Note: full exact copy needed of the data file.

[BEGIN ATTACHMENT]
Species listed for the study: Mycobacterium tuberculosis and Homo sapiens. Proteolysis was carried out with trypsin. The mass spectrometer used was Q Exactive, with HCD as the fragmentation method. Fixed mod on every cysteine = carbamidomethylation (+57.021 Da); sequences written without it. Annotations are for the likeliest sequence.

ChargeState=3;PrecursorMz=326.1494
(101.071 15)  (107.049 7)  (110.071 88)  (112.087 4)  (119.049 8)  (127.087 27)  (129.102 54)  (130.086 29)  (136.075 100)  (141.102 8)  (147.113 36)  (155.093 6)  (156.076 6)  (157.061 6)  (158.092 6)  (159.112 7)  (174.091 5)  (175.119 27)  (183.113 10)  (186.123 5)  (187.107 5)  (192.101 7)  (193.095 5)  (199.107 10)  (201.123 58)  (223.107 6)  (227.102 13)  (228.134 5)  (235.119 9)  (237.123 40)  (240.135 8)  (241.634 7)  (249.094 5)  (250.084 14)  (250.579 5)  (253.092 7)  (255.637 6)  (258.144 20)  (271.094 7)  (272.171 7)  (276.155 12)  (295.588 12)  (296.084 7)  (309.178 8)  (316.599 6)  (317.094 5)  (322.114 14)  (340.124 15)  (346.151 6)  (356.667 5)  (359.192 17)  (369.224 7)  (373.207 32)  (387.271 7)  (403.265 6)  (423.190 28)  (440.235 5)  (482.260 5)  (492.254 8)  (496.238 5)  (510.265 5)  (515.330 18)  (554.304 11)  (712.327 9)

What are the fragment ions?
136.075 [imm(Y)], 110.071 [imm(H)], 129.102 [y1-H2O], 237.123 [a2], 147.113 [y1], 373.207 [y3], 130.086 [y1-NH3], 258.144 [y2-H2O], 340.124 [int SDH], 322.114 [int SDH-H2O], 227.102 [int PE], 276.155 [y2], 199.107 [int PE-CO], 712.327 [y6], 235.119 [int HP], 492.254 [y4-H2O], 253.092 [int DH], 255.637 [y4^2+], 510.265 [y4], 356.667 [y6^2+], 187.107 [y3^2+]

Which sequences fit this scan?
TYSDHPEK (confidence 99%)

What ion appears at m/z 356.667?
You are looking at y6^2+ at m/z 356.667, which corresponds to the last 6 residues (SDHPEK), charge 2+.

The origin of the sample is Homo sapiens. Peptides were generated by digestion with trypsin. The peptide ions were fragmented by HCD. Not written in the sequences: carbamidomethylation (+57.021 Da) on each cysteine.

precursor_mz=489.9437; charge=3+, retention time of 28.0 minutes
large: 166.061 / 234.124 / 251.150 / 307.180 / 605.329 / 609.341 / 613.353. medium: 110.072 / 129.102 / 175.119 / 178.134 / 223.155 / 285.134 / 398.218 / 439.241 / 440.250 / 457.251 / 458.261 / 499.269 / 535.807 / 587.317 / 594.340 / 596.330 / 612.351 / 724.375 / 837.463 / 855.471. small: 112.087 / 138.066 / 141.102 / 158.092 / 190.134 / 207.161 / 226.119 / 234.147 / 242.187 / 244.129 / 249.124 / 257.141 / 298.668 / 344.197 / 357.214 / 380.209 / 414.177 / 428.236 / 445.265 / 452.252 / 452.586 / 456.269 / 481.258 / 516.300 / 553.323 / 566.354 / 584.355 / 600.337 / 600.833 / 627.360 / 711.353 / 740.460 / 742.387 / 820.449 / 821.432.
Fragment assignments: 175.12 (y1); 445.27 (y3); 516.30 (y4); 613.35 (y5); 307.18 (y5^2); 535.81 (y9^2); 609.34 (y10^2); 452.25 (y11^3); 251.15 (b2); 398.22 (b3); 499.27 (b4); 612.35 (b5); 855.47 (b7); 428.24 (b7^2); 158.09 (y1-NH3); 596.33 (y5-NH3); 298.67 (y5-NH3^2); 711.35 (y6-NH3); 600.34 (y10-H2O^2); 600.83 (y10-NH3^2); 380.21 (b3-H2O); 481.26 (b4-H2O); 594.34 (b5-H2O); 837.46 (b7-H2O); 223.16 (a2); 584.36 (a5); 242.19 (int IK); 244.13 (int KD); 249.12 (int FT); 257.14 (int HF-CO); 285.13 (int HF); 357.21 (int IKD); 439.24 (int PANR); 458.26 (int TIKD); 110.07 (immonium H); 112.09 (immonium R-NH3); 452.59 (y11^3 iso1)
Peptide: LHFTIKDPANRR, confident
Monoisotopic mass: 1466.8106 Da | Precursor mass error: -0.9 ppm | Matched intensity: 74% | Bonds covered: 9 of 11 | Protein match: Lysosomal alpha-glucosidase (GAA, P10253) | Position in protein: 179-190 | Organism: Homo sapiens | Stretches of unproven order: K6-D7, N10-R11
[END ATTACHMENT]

Species listed for the study: Mycobacterium tuberculosis and Homo sapiens. Proteolysis was carried out with trypsin. The mass spectrometer used was Q Exactive, with HCD as the fragmentation method. Fixed mod on every cysteine = carbamidomethylation (+57.021 Da); sequences written without it. Annotations are for the likeliest sequence.

ChargeState=3;PrecursorMz=326.1494
(101.071 15)  (107.049 7)  (110.071 88)  (112.087 4)  (119.049 8)  (127.087 27)  (129.102 54)  (130.086 29)  (136.075 100)  (141.102 8)  (147.113 36)  (155.093 6)  (156.076 6)  (157.061 6)  (158.092 6)  (159.112 7)  (174.091 5)  (175.119 27)  (183.113 10)  (186.123 5)  (187.107 5)  (192.101 7)  (193.095 5)  (199.107 10)  (201.123 58)  (223.107 6)  (227.102 13)  (228.134 5)  (235.119 9)  (237.123 40)  (240.135 8)  (241.634 7)  (249.094 5)  (250.084 14)  (250.579 5)  (253.092 7)  (255.637 6)  (258.144 20)  (271.094 7)  (272.171 7)  (276.155 12)  (295.588 12)  (296.084 7)  (309.178 8)  (316.599 6)  (317.094 5)  (322.114 14)  (340.124 15)  (346.151 6)  (356.667 5)  (359.192 17)  (369.224 7)  (373.207 32)  (387.271 7)  (403.265 6)  (423.190 28)  (440.235 5)  (482.260 5)  (492.254 8)  (496.238 5)  (510.265 5)  (515.330 18)  (554.304 11)  (712.327 9)

What are the fragment ions?
136.075 [imm(Y)], 110.071 [imm(H)], 129.102 [y1-H2O], 237.123 [a2], 147.113 [y1], 373.207 [y3], 130.086 [y1-NH3], 258.144 [y2-H2O], 340.124 [int SDH], 322.114 [int SDH-H2O], 227.102 [int PE], 276.155 [y2], 199.107 [int PE-CO], 712.327 [y6], 235.119 [int HP], 492.254 [y4-H2O], 253.092 [int DH], 255.637 [y4^2+], 510.265 [y4], 356.667 [y6^2+], 187.107 [y3^2+]

Which sequences fit this scan?
TYSDHPEK (confidence 99%)

What ion appears at m/z 356.667?
You are looking at y6^2+ at m/z 356.667, which corresponds to the last 6 residues (SDHPEK), charge 2+.

The origin of the sample is Homo sapiens. Peptides were generated by digestion with trypsin. The peptide ions were fragmented by HCD. Not written in the sequences: carbamidomethylation (+57.021 Da) on each cysteine.

precursor_mz=489.9437; charge=3+, retention time of 28.0 minutes
large: 166.061 / 234.124 / 251.150 / 307.180 / 605.329 / 609.341 / 613.353. medium: 110.072 / 129.102 / 175.119 / 178.134 / 223.155 / 285.134 / 398.218 / 439.241 / 440.250 / 457.251 / 458.261 / 499.269 / 535.807 / 587.317 / 594.340 / 596.330 / 612.351 / 724.375 / 837.463 / 855.471. small: 112.087 / 138.066 / 141.102 / 158.092 / 190.134 / 207.161 / 226.119 / 234.147 / 242.187 / 244.129 / 249.124 / 257.141 / 298.668 / 344.197 / 357.214 / 380.209 / 414.177 / 428.236 / 445.265 / 452.252 / 452.586 / 456.269 / 481.258 / 516.300 / 553.323 / 566.354 / 584.355 / 600.337 / 600.833 / 627.360 / 711.353 / 740.460 / 742.387 / 820.449 / 821.432.
Fragment assignments: 175.12 (y1); 445.27 (y3); 516.30 (y4); 613.35 (y5); 307.18 (y5^2); 535.81 (y9^2); 609.34 (y10^2); 452.25 (y11^3); 251.15 (b2); 398.22 (b3); 499.27 (b4); 612.35 (b5); 855.47 (b7); 428.24 (b7^2); 158.09 (y1-NH3); 596.33 (y5-NH3); 298.67 (y5-NH3^2); 711.35 (y6-NH3); 600.34 (y10-H2O^2); 600.83 (y10-NH3^2); 380.21 (b3-H2O); 481.26 (b4-H2O); 594.34 (b5-H2O); 837.46 (b7-H2O); 223.16 (a2); 584.36 (a5); 242.19 (int IK); 244.13 (int KD); 249.12 (int FT); 257.14 (int HF-CO); 285.13 (int HF); 357.21 (int IKD); 439.24 (int PANR); 458.26 (int TIKD); 110.07 (immonium H); 112.09 (immonium R-NH3); 452.59 (y11^3 iso1)
Peptide: LHFTIKDPANRR, confident
Monoisotopic mass: 1466.8106 Da | Precursor mass error: -0.9 ppm | Matched intensity: 74% | Bonds covered: 9 of 11 | Protein match: Lysosomal alpha-glucosidase (GAA, P10253) | Position in protein: 179-190 | Organism: Homo sapiens | Stretches of unproven order: K6-D7, N10-R11